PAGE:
Valentino Rossi has been through them all. He’s the ancient prize fighter who has taken out Max Biaggi, Sete Gibernau, Casey Stoner, Jorge Lorenzo and the rest. His premier-class duels go so far back into racing history – all the way back to 2000 – that they cross generations. The same time span of 16 years would’ve had John Surtees taking on Barry Sheene, Mike Hailwood comparing genius with Freddie Spencer, Kenny Roberts doing battle with his own son, Wayne Rainey having a go with Casey Stoner and Mick Doohan with Marc Márquez. Hard to believe, but do the maths; it’s true.
The first racer who caused Rossi a real problem was Stoner – finally here was someone who had the sheer talent to beat the old master. Now there’s Márquez.
But Márquez is different from all the others. We’ve seen Rossi happily resort to getting physical when times get tough. None of his old rivals enjoyed returning the compliment, at least not on the racetrack. At Catalunya in 2001 Biaggi waited until after the race to get physical. He had just been made to look silly by his young upstart rival, who had come from way behind to steal the glory that should have been his. So on their way to the podium, Biaggi landed a head butt.
Gibernau, Stoner and Lorenzo never wanted to lock handlebars or land head butts, they just wanted to race bikes. The determination of Rossi and Márquez goes deeper, so deep that everything and anything can be countenanced in pursuit of victory.
Their attitude coincides with one of the greatest writers of the 20th century: George Orwell, author of Animal Farm,1984 and Homage to Catalonia.
‘Serious sport has nothing to do with fair play,’ wrote Orwell in 1945, after witnessing football matches in various far-flung countries. ‘It is… war minus the shooting.’
But don’t for a moment think that what happened in Argentina on Sunday was Rossi locking horns with Márquez. It was a racing incident, fair and square: both riders were somewhat disturbed by their collision at the hairpin, Rossi moved to the right to set himself up for the next left, Márquez underestimated the manoeuvre and tagged the rear of the Yamaha. And anyway, Márquez has initiated more than his fair share of paint-swapping in recent years.
After last season and winter testing, we knew Rossi had a chance of winning this year’s championship, but I’ll admit I thought the real title duel would be fought out between Márquez and Jorge ‘Mantequilla’ Lorenzo; in other words nutter versus butter. It turns out that instead that it will be nutter versus nutter. And I don’t mean that in the pejorative sense.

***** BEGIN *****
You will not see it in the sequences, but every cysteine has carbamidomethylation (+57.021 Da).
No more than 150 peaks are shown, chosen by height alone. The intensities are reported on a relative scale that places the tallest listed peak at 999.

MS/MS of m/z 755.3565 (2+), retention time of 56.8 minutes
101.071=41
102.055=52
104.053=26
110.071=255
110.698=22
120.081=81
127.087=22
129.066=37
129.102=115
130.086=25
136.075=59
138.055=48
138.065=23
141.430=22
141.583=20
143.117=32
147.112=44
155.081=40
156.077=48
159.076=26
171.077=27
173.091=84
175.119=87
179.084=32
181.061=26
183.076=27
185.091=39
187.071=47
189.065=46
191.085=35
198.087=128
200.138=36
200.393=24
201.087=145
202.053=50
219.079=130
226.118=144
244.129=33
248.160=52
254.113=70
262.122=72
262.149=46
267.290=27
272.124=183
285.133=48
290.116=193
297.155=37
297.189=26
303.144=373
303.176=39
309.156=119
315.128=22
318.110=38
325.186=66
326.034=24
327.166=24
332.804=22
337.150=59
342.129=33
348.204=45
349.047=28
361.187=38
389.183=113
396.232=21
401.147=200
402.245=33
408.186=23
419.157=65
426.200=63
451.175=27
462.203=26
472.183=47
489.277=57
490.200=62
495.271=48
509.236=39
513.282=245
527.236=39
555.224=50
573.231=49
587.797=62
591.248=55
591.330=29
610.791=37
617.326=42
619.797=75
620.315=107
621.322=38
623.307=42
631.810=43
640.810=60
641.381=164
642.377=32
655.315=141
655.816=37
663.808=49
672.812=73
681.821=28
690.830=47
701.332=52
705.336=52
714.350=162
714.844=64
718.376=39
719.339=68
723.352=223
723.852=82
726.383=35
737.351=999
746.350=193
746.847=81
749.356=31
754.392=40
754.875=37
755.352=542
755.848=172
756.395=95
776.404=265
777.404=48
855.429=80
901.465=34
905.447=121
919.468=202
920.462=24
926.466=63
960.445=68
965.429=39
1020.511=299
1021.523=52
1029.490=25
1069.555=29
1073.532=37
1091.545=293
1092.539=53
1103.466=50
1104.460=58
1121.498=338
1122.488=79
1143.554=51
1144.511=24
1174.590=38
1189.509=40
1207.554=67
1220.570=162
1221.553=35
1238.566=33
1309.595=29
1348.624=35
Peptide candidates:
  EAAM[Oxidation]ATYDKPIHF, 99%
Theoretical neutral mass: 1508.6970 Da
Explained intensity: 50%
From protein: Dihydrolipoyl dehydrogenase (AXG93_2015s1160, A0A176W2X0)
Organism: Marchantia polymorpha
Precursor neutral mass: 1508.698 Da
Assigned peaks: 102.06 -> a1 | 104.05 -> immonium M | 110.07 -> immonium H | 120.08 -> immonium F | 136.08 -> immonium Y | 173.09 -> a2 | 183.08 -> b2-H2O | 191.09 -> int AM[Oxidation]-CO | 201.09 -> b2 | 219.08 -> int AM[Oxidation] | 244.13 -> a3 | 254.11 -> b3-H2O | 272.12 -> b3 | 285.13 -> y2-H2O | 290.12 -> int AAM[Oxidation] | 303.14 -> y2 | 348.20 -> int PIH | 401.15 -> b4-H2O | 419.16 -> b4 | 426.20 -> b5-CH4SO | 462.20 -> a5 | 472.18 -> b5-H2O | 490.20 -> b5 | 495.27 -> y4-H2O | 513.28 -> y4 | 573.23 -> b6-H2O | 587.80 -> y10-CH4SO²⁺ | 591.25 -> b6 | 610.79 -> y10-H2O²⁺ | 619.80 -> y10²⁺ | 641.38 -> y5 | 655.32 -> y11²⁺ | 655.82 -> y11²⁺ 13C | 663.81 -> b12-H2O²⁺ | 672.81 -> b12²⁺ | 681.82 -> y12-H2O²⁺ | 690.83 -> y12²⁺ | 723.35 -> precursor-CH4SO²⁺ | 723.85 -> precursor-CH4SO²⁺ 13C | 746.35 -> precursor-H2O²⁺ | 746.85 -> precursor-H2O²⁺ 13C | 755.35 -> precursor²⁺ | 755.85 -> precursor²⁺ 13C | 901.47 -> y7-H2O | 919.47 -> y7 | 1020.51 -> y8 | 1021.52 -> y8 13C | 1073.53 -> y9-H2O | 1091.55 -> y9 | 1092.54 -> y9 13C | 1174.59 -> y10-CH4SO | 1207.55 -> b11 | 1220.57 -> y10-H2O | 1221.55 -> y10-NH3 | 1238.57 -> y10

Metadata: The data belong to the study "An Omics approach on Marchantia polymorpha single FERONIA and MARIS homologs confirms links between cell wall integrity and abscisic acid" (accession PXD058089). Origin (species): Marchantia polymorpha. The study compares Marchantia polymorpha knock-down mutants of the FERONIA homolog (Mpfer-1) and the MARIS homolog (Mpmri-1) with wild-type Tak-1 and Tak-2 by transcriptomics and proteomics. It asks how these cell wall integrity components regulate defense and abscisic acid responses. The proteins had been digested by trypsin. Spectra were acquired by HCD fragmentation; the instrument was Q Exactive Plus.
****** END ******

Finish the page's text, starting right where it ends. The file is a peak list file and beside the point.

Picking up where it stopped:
Most sponsors and their PR machines try to paint motorcycle racing as a shiny, pretty sport, but it is usually dirtier than that, and that’s the way I, and I think most fans, like it; up to a point, obviously. Some years ago when Troy Bayliss referred to Rossi as a maniac, after they had enjoyed a particularly fierce battle at Mugello, he did so with a smile on his face, meaning it as a compliment.
Now here we have two maniac magicians, both with their eyes on the glittering prize, both prepared to go further than anyone to get there. Where will it all end? Safely, I hope.
While Rossi and Márquez plan their next duel at Jerez – no doubt both recalling what they’ve done to rivals at the final hairpin – their engineers will be staying up late, making their brains hurt as they try to find the slightest technical advantage.
You could well attribute Rossi’s 110th Grand Prix victory and Márquez’s disastrous no-score to a simple case of correct tyre choice versus incorrect tyre choice. But better to go deeper than that.
At the end of last season Yamaha said it wanted to make its bike more like a Honda, while Honda said it wanted to make its bike more like a Yamaha. It’s corner speed versus stop-and-go.
So far, Yamaha seems to have made the greatest strides. It’s maintained its corner-speed advantage while somehow improving the bike’s in-and-out performance. Usually you can’t gain in one area without losing in another, but perhaps Yamaha’s done just that.
Its new seamless downshifter (it finally got there, years after Honda) has allowed Rossi to close right up on Márquez in the braking zone, where the youngster and his Honda RC213V were once incomparable. And the full seamless offers further benefits. By improving braking stability it reduces physical and mental demands on the rider, allowing him to spend what he saves elsewhere, as in a late surge to victory.
The Yamaha is also improved on corner exits, its 2015 geometry putting more load on the rear to give Rossi more acceleration traction.
We are set for a great contest for the championship. Perhaps never in bike racing history has there been such a contest where both riders have so much talent, intelligence, aggression and high technology on their sides.
Rossi is certainly the most intelligent motorcycle racer I’ve ever known, though Márquez comes very, very close and he’s still only a kid and still learning, as he proved on Sunday.
Both are very good at mind games – Rossi most famously – and psychological warfare may be something they deploy increasingly as their title fight rages on.
And, of course, when it comes to mind games you can say just as much by saying very little; so what exactly do you think Márquez was trying to say when he said this on Sunday evening? “I’ve always said that Valentino is my idol and my reference, so you always learn things from him.”